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Give Yourself Permission to Unplug

4 ways you can ward off relaxation-induced anxiety.

Have you heard the term “stresslaxation” before? It affects some people, especially high performers, who have a hard time relaxing. It strikes when they’ve finally taken time away from work and other responsibilities to engage in self-care activities – but can’t get in the headspace to actually enjoy them.

Stresslaxation is nothing new. This phenomenon, more formally known as relaxation-induced anxiety, has been studied for years. One study concluded that it affects worriers because relaxation interrupts the act of worrying. A different theory suggests it’s an association between relaxation and lack of control. Yet another blames it on an addiction to productivity.

The bottom line? Stresslaxation is not healthy. Trying so hard to fit in time to “relax” that it becomes yet another stressful exercise leads to, at best, what some call the Sunday scaries.. At worst, it can lead to complete burnout. Here’s how you can combat stresslaxation.

Understand the connection.

Sometimes just understanding that you have a hard time getting into the mindset to relax is enough to help you overcome the feeling. Taking time to reflect on why you’re experiencing anxiety as you approach relaxation (and even writing down your observations in a journal) will help you better address the feeling and break the pattern.

Consider a chill activity (one that’s productive).

You can trick your brain into thinking you’re still being productive by choosing a low-key activity that will give you a sense of accomplishment. Some ideas include teaching yourself something new with a book, recipe, documentary, or website; creating something artistic from start to finish in one sitting; or completing a light stretch or walk.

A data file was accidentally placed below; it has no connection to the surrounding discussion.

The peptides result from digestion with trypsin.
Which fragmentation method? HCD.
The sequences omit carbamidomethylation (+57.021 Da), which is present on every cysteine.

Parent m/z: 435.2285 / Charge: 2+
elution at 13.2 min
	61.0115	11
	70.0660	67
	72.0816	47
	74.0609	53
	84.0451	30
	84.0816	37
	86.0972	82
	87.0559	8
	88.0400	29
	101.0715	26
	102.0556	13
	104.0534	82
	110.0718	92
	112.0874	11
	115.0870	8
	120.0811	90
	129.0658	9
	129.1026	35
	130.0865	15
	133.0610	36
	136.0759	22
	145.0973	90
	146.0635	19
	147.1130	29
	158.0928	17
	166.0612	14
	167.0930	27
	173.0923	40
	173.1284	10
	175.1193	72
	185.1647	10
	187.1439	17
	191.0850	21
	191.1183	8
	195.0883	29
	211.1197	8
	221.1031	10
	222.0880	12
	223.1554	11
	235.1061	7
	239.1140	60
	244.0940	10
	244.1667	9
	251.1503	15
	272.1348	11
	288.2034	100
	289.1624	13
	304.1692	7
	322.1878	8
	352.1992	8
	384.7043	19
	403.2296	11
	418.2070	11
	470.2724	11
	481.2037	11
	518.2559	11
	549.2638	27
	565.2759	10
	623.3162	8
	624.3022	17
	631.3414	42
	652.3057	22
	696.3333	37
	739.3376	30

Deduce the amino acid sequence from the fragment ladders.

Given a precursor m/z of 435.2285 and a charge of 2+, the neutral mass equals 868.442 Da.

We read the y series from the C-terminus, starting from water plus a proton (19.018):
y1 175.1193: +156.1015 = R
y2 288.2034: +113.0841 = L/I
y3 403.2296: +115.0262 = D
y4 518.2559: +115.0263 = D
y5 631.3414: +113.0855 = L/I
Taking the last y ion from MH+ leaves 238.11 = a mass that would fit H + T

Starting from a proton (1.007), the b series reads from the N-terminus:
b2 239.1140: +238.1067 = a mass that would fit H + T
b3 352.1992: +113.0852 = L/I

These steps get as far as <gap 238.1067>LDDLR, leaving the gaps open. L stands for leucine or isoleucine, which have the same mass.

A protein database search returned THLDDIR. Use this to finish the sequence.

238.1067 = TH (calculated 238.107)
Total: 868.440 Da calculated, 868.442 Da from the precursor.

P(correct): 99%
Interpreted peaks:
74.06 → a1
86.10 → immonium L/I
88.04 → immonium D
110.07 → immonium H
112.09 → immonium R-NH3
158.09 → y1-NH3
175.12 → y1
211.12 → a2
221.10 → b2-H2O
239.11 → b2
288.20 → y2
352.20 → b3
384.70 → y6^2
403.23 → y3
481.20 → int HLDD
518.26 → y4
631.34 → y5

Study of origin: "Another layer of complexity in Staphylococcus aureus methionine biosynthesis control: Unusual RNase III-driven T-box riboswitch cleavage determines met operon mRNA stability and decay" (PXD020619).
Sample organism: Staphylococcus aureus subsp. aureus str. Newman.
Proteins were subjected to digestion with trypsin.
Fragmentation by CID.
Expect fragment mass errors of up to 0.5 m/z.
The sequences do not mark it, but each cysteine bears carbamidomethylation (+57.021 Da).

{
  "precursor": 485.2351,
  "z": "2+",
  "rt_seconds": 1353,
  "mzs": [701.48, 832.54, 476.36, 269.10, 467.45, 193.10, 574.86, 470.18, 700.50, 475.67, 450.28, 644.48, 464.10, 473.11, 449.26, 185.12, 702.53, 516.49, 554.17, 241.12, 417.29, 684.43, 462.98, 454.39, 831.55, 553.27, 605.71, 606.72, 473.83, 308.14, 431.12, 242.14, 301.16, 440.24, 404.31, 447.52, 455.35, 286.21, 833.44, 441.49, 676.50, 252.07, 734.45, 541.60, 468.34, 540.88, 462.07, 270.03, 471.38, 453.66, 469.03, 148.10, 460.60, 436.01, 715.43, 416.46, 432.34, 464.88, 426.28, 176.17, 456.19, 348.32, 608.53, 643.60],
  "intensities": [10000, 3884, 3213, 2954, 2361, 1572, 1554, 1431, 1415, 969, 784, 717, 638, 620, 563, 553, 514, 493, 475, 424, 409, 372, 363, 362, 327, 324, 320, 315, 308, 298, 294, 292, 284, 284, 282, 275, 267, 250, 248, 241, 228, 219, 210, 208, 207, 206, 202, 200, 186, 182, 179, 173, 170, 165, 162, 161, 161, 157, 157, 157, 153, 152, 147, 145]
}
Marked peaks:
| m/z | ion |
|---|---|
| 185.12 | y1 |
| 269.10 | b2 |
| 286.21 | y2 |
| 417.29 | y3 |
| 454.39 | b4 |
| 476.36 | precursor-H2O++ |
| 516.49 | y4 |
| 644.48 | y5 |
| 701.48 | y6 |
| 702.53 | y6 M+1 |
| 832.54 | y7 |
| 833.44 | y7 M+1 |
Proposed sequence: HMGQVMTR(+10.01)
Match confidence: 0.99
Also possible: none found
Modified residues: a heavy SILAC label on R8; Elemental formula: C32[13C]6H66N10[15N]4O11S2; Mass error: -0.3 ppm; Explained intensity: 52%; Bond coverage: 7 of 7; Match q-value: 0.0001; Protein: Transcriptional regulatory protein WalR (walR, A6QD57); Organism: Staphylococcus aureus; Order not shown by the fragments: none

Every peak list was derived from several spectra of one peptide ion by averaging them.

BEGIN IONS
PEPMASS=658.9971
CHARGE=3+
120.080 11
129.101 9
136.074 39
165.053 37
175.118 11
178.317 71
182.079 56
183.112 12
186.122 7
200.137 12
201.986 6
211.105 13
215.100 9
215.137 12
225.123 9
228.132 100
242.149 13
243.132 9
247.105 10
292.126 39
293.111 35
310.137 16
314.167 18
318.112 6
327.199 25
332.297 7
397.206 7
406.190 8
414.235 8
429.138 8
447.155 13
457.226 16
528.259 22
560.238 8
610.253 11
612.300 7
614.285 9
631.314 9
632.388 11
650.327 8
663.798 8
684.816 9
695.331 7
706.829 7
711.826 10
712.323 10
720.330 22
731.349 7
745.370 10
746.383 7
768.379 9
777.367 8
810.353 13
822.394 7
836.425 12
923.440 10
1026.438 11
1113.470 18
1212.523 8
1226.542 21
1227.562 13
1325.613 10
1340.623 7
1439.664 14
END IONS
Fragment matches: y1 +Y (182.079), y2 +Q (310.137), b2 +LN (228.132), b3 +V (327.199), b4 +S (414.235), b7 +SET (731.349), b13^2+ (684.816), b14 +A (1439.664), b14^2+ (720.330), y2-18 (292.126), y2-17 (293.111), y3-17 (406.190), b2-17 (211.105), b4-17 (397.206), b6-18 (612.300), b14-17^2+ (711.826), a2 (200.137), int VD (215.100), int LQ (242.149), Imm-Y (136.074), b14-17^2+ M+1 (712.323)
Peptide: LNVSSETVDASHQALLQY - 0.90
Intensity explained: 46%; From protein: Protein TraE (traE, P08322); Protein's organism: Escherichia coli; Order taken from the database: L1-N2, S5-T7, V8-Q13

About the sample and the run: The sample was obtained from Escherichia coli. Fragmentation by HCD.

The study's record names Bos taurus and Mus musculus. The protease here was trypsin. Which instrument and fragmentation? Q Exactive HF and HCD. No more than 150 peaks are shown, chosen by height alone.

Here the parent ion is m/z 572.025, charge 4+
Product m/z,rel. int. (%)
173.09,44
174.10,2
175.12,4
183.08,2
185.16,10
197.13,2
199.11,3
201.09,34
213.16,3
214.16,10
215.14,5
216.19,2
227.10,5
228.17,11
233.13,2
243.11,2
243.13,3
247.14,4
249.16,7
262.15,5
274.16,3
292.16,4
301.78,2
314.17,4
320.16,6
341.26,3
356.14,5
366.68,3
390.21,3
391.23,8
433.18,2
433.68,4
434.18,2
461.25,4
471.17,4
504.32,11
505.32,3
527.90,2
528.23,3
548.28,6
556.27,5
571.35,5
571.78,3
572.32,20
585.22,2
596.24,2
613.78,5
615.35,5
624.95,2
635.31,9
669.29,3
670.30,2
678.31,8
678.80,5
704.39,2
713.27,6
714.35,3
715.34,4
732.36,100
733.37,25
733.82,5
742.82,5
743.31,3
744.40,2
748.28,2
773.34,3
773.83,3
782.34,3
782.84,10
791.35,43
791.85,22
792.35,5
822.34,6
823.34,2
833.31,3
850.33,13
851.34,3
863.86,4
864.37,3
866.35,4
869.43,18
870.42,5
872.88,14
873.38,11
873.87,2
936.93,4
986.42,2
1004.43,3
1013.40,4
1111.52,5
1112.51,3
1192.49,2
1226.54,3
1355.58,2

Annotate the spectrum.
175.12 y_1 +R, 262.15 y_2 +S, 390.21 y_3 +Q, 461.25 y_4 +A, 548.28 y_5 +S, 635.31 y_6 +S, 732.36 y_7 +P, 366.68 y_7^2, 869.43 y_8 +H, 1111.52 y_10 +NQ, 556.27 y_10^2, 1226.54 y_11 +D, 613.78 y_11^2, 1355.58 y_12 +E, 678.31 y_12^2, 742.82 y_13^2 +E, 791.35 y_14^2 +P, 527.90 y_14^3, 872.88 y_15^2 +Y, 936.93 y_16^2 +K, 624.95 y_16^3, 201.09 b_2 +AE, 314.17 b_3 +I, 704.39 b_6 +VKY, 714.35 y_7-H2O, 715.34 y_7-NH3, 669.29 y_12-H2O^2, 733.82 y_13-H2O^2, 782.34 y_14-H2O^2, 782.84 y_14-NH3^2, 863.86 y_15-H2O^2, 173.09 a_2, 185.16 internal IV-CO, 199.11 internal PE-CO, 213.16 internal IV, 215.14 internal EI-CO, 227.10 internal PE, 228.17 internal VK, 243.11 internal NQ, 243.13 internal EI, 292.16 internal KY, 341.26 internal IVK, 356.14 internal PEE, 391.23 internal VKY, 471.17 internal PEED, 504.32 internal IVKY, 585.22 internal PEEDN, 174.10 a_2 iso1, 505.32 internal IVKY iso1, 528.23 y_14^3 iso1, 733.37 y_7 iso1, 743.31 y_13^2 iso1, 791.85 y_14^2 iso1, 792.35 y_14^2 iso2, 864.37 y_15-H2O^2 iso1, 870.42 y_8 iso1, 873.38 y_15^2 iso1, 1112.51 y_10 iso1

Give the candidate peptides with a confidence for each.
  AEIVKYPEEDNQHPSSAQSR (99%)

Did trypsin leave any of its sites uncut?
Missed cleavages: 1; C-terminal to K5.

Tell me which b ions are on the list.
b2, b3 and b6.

Be active but unplugged.

Downtime doesn’t need to be physically relaxing. Often, removing yourself from your environment (especially if you work from home) and doing something active or adventurous will force your brain to take a break. You may feel more accomplished getting outside and taking a bike ride or hiking a new trail.

Keep a list of go-to activities.

You may feel stressed just thinking about what you should do to relax. Having to plan can add to the pressure. Creating a list of your favorite calming activities takes the brain power out of deciding what you should do with your downtime. The key is to make these blocks of time – pencil them into your calendar if you can – as easy and enjoyable as you can.

Turning off work mode can be challenging. But the benefits of prioritizing downtime and making space to reenergize will pay dividends when Monday rolls around. These tips will help you overcome relaxation-induced anxiety and give you permission to achieve a healthy, more fulfilling balance in life.

If you tend to have trouble turning off your mind and enjoying a little “me” time, try these methods for getting in the groove of relaxation:

  • Block off your calendar to indicate this is time you planned to take it easy
  • Plan ahead by creating a list of go-to activities you enjoy for relaxation
  • Consider active or adventurous downtime, like hiking a new trail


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